BOISE, Idaho — A Treasure Valley family accused of running a multi-million counterfeit electronics operation is set for trial again, after an earlier trial ended in a hung jury and no convictions.
Only seven defendants - Pavel Babichenko, Piotr Babichenko, Timofey Babichenko, Kristina Babichenko, David Bibikov, Anna Iyerusalimets, and Mikhail Iyerusalimets - will head to court for the second go-round.
Natalya Babichenko was the only person fully acquitted by the jury. Prosecutors earlier dropped charges against another relative, Gennady Babichenko, who was accused of financing the scheme without direct involvement.
The jury in the earlier trial, which spanned ten weeks, returned incomplete verdicts for the other seven people in the case, acquitting some of them on a handful of charges and informing the judge they could not reach a consensus on others.
The remaining defendants will be retried for only those charges on which the jury did not reach a verdict, 19 counts in all.
Judge B. Lynn Winmill acknowledged the difficulty in coordinating what will essentially be a reboot of the massive trial, but added that he wanted to set the new court date for sooner rather than later.
"I think we need to get moving on this," he said, telling the lawyers conflicts with holidays and a period of time when he will be out of the country necessitates beginning the new trial in either October or January.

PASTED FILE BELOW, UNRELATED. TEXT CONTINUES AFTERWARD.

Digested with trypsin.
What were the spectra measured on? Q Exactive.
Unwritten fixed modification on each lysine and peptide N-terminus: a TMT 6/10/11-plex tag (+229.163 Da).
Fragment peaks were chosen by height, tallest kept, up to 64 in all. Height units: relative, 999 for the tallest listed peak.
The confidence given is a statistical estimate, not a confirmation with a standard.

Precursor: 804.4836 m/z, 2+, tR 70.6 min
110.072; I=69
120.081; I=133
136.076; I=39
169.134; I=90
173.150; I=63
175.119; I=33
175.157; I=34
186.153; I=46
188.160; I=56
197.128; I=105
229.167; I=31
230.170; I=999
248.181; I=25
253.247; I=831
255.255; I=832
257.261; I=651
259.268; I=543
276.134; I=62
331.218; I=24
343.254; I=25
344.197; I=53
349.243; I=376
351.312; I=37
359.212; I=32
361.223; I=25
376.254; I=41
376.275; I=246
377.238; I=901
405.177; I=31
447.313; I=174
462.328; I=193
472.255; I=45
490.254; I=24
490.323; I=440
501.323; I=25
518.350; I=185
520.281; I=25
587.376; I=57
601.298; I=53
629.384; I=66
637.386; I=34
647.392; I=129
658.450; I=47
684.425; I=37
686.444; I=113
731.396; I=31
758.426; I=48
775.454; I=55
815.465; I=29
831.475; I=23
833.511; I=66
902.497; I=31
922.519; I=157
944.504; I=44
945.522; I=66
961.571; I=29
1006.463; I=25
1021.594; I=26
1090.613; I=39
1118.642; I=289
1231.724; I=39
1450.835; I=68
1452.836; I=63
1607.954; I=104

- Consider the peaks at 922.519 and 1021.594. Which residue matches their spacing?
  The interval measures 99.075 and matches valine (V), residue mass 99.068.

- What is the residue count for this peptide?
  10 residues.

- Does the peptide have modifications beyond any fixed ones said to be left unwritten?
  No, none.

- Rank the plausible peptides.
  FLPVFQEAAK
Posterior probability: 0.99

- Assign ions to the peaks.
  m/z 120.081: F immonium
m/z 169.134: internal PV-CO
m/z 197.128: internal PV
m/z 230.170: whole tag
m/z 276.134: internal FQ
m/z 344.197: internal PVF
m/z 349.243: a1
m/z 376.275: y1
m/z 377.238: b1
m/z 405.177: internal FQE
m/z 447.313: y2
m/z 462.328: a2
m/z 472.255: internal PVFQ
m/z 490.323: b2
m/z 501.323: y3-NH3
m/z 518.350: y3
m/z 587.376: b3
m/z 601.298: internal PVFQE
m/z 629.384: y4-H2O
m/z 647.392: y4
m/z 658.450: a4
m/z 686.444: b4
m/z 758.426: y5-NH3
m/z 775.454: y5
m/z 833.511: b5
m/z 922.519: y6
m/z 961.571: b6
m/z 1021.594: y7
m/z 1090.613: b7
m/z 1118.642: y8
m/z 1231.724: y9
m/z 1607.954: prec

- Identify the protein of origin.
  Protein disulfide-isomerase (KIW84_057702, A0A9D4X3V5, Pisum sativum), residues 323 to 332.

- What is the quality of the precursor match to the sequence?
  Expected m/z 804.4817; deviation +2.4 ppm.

Winmill told prosecutors he believed they could try the case in about half the time of the first attempt, considering that two of the defendants are out and money laundering charges against some of the remaining suspects have been dropped.
"I am going to expect the government to be very focused on its presentation, and I'll do everything I can to make that possible," the judge said.
Multiple defense attorneys for the seven family members expressed dismay at the idea of restarting the colossal proceeding so soon.
John DeFranco, who represents Pavel Babichenko, said he has obligations to defendants in other cases who agreed to waive their own rights to a speedy trial because their attorneys were "hung up" in the lengthy Babichenko case.
"We have basically reduced our practice to close to nothing," DeFranco said. "We do have clients who were in the wings waiting for their cases to be resolved or tried."
Almost every defense lawyer chimed in with similar concerns.
"I have put many clients off for months," David Bibikov's lawyer Robyn Fyffe said. "I'd be breaking many promises if I had to get right back into trial."
Paul Riggins, the attorney for Piotr Babichenko, said that the other attorney representing his client was expecting a baby and would be absent for the trial if it took place in January. Attempting to juggle Piotr Babichenko's case alone would put Riggins and the defendant at a disadvantage, he argued.
"If I don't have any co-counsel, I'm not in a position to handle the case by myself," Riggins said.
But Winmill said he would not continue pushing the case, now three years old, out into the summer of 2022. He asked all the lawyers to send him their scheduling conflicts, but warned that it will be impossible to set a trial date that will please all the attorneys.
"I have to do what I have to do," the judge said. "I just suggest that you buckle up. Someone is going to be very unhappy, no doubt about it."
Winmill said he will announce the trial date by Thursday.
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